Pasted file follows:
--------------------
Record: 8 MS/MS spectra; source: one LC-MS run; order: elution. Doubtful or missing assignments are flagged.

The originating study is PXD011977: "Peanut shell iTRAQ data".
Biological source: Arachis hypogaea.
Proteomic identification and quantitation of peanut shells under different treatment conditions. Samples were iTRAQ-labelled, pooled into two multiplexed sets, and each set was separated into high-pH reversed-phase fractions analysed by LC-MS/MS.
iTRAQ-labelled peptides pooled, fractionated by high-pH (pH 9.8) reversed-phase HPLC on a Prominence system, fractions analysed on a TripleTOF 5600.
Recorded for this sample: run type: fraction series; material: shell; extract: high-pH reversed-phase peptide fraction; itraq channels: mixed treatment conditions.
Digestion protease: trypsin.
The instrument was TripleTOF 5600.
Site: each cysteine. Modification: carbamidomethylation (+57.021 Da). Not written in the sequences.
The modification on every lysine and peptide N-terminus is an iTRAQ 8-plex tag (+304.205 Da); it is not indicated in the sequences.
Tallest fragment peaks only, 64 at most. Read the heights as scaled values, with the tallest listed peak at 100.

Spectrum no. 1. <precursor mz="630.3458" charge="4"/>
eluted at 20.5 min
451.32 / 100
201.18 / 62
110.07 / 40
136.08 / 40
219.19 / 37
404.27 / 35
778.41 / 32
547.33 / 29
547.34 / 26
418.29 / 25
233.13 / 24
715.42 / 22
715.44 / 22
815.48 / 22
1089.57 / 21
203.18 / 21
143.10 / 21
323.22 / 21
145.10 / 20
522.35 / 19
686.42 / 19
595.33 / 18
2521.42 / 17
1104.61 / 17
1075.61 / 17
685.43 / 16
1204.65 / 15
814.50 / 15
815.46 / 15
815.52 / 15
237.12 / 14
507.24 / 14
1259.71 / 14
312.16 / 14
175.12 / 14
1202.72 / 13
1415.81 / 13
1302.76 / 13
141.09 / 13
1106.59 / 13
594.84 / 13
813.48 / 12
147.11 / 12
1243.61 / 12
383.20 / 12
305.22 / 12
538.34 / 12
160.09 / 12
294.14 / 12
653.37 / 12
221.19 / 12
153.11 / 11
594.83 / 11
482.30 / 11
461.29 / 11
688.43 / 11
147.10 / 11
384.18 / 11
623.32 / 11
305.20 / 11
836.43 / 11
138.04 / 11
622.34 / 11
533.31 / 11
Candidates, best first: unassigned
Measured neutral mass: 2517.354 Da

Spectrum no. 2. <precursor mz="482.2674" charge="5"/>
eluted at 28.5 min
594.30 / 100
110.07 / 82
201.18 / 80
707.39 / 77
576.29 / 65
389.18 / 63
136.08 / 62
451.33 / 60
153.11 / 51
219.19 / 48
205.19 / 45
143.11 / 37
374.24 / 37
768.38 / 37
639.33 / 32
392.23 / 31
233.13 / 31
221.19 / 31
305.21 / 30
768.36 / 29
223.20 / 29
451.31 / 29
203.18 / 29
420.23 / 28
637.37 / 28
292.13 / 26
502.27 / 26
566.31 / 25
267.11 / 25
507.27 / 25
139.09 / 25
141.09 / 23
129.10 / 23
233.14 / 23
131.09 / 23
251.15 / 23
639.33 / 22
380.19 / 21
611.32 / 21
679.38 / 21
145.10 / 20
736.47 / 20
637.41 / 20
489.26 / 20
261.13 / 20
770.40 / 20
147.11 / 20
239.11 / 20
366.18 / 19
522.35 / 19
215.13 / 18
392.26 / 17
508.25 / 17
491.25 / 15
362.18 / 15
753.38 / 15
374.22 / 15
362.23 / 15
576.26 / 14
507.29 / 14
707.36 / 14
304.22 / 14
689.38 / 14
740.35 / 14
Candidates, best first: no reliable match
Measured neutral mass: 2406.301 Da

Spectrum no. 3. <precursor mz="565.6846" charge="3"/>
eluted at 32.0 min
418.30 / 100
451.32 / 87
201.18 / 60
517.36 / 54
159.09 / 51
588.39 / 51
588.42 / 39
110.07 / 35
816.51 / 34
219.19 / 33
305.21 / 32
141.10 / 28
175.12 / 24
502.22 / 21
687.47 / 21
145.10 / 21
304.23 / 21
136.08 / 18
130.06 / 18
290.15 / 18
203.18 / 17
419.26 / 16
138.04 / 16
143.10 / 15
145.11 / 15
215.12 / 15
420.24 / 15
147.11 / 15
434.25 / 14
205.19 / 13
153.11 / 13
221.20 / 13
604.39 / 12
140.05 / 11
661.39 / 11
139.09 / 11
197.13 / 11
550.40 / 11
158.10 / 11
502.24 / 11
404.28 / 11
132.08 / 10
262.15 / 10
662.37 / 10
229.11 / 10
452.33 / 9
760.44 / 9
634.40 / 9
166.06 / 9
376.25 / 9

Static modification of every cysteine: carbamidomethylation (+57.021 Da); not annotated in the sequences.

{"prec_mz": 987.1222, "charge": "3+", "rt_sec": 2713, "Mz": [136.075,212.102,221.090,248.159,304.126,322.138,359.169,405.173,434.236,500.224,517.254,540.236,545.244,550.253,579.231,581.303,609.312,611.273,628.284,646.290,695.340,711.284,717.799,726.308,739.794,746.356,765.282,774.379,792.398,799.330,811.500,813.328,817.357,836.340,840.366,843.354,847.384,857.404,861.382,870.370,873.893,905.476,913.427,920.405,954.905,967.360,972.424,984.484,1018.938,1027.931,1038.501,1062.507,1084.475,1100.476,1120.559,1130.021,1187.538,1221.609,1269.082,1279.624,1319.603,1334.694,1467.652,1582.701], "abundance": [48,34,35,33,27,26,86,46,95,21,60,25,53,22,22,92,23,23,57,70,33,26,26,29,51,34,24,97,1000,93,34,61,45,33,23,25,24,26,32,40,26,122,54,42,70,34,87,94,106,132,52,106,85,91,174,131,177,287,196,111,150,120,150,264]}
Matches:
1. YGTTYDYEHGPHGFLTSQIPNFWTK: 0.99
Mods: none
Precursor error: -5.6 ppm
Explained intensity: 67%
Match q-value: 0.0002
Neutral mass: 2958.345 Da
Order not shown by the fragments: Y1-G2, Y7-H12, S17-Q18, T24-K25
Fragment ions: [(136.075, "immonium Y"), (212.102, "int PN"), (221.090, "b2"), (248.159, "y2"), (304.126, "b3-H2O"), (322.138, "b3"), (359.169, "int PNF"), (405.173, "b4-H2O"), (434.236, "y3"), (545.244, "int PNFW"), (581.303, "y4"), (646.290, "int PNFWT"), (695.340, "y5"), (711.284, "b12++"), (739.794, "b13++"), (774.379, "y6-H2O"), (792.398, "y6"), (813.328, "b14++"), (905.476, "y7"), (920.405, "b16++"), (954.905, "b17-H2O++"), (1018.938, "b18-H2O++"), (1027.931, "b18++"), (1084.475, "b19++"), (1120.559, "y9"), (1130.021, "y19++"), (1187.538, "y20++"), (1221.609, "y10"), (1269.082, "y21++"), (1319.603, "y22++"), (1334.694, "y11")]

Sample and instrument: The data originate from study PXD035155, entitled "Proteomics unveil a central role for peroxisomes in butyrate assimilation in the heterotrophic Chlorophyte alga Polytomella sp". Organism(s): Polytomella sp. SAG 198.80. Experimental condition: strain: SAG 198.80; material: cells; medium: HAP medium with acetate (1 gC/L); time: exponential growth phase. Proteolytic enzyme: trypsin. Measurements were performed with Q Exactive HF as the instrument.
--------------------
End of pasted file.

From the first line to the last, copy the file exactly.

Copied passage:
Record: 8 MS/MS spectra; source: one LC-MS run; order: elution. Doubtful or missing assignments are flagged.

The originating study is PXD011977: "Peanut shell iTRAQ data".
Biological source: Arachis hypogaea.
Proteomic identification and quantitation of peanut shells under different treatment conditions. Samples were iTRAQ-labelled, pooled into two multiplexed sets, and each set was separated into high-pH reversed-phase fractions analysed by LC-MS/MS.
iTRAQ-labelled peptides pooled, fractionated by high-pH (pH 9.8) reversed-phase HPLC on a Prominence system, fractions analysed on a TripleTOF 5600.
Recorded for this sample: run type: fraction series; material: shell; extract: high-pH reversed-phase peptide fraction; itraq channels: mixed treatment conditions.
Digestion protease: trypsin.
The instrument was TripleTOF 5600.
Site: each cysteine. Modification: carbamidomethylation (+57.021 Da). Not written in the sequences.
The modification on every lysine and peptide N-terminus is an iTRAQ 8-plex tag (+304.205 Da); it is not indicated in the sequences.
Tallest fragment peaks only, 64 at most. Read the heights as scaled values, with the tallest listed peak at 100.

Spectrum no. 1. <precursor mz="630.3458" charge="4"/>
eluted at 20.5 min
451.32 / 100
201.18 / 62
110.07 / 40
136.08 / 40
219.19 / 37
404.27 / 35
778.41 / 32
547.33 / 29
547.34 / 26
418.29 / 25
233.13 / 24
715.42 / 22
715.44 / 22
815.48 / 22
1089.57 / 21
203.18 / 21
143.10 / 21
323.22 / 21
145.10 / 20
522.35 / 19
686.42 / 19
595.33 / 18
2521.42 / 17
1104.61 / 17
1075.61 / 17
685.43 / 16
1204.65 / 15
814.50 / 15
815.46 / 15
815.52 / 15
237.12 / 14
507.24 / 14
1259.71 / 14
312.16 / 14
175.12 / 14
1202.72 / 13
1415.81 / 13
1302.76 / 13
141.09 / 13
1106.59 / 13
594.84 / 13
813.48 / 12
147.11 / 12
1243.61 / 12
383.20 / 12
305.22 / 12
538.34 / 12
160.09 / 12
294.14 / 12
653.37 / 12
221.19 / 12
153.11 / 11
594.83 / 11
482.30 / 11
461.29 / 11
688.43 / 11
147.10 / 11
384.18 / 11
623.32 / 11
305.20 / 11
836.43 / 11
138.04 / 11
622.34 / 11
533.31 / 11
Candidates, best first: unassigned
Measured neutral mass: 2517.354 Da

Spectrum no. 2. <precursor mz="482.2674" charge="5"/>
eluted at 28.5 min
594.30 / 100
110.07 / 82
201.18 / 80
707.39 / 77
576.29 / 65
389.18 / 63
136.08 / 62
451.33 / 60
153.11 / 51
219.19 / 48
205.19 / 45
143.11 / 37
374.24 / 37
768.38 / 37
639.33 / 32
392.23 / 31
233.13 / 31
221.19 / 31
305.21 / 30
768.36 / 29
223.20 / 29
451.31 / 29
203.18 / 29
420.23 / 28
637.37 / 28
292.13 / 26
502.27 / 26
566.31 / 25
267.11 / 25
507.27 / 25
139.09 / 25
141.09 / 23
129.10 / 23
233.14 / 23
131.09 / 23
251.15 / 23
639.33 / 22
380.19 / 21
611.32 / 21
679.38 / 21
145.10 / 20
736.47 / 20
637.41 / 20
489.26 / 20
261.13 / 20
770.40 / 20
147.11 / 20
239.11 / 20
366.18 / 19
522.35 / 19
215.13 / 18
392.26 / 17
508.25 / 17
491.25 / 15
362.18 / 15
753.38 / 15
374.22 / 15
362.23 / 15
576.26 / 14
507.29 / 14
707.36 / 14
304.22 / 14
689.38 / 14
740.35 / 14
Candidates, best first: no reliable match
Measured neutral mass: 2406.301 Da

Spectrum no. 3. <precursor mz="565.6846" charge="3"/>
eluted at 32.0 min
418.30 / 100
451.32 / 87
201.18 / 60
517.36 / 54
159.09 / 51
588.39 / 51
588.42 / 39
110.07 / 35
816.51 / 34
219.19 / 33
305.21 / 32
141.10 / 28
175.12 / 24
502.22 / 21
687.47 / 21
145.10 / 21
304.23 / 21
136.08 / 18
130.06 / 18
290.15 / 18
203.18 / 17
419.26 / 16
138.04 / 16
143.10 / 15
145.11 / 15
215.12 / 15
420.24 / 15
147.11 / 15
434.25 / 14
205.19 / 13
153.11 / 13
221.20 / 13
604.39 / 12
140.05 / 11
661.39 / 11
139.09 / 11
197.13 / 11
550.40 / 11
158.10 / 11
502.24 / 11
404.28 / 11
132.08 / 10
262.15 / 10
662.37 / 10
229.11 / 10
452.33 / 9
760.44 / 9
634.40 / 9
166.06 / 9
376.25 / 9

Static modification of every cysteine: carbamidomethylation (+57.021 Da); not annotated in the sequences.

{"prec_mz": 987.1222, "charge": "3+", "rt_sec": 2713, "Mz": [136.075,212.102,221.090,248.159,304.126,322.138,359.169,405.173,434.236,500.224,517.254,540.236,545.244,550.253,579.231,581.303,609.312,611.273,628.284,646.290,695.340,711.284,717.799,726.308,739.794,746.356,765.282,774.379,792.398,799.330,811.500,813.328,817.357,836.340,840.366,843.354,847.384,857.404,861.382,870.370,873.893,905.476,913.427,920.405,954.905,967.360,972.424,984.484,1018.938,1027.931,1038.501,1062.507,1084.475,1100.476,1120.559,1130.021,1187.538,1221.609,1269.082,1279.624,1319.603,1334.694,1467.652,1582.701], "abundance": [48,34,35,33,27,26,86,46,95,21,60,25,53,22,22,92,23,23,57,70,33,26,26,29,51,34,24,97,1000,93,34,61,45,33,23,25,24,26,32,40,26,122,54,42,70,34,87,94,106,132,52,106,85,91,174,131,177,287,196,111,150,120,150,264]}
Matches:
1. YGTTYDYEHGPHGFLTSQIPNFWTK: 0.99
Mods: none
Precursor error: -5.6 ppm
Explained intensity: 67%
Match q-value: 0.0002
Neutral mass: 2958.345 Da
Order not shown by the fragments: Y1-G2, Y7-H12, S17-Q18, T24-K25
Fragment ions: [(136.075, "immonium Y"), (212.102, "int PN"), (221.090, "b2"), (248.159, "y2"), (304.126, "b3-H2O"), (322.138, "b3"), (359.169, "int PNF"), (405.173, "b4-H2O"), (434.236, "y3"), (545.244, "int PNFW"), (581.303, "y4"), (646.290, "int PNFWT"), (695.340, "y5"), (711.284, "b12++"), (739.794, "b13++"), (774.379, "y6-H2O"), (792.398, "y6"), (813.328, "b14++"), (905.476, "y7"), (920.405, "b16++"), (954.905, "b17-H2O++"), (1018.938, "b18-H2O++"), (1027.931, "b18++"), (1084.475, "b19++"), (1120.559, "y9"), (1130.021, "y19++"), (1187.538, "y20++"), (1221.609, "y10"), (1269.082, "y21++"), (1319.603, "y22++"), (1334.694, "y11")]

Sample and instrument: The data originate from study PXD035155, entitled "Proteomics unveil a central role for peroxisomes in butyrate assimilation in the heterotrophic Chlorophyte alga Polytomella sp". Organism(s): Polytomella sp. SAG 198.80. Experimental condition: strain: SAG 198.80; material: cells; medium: HAP medium with acetate (1 gC/L); time: exponential growth phase. Proteolytic enzyme: trypsin. Measurements were performed with Q Exactive HF as the instrument.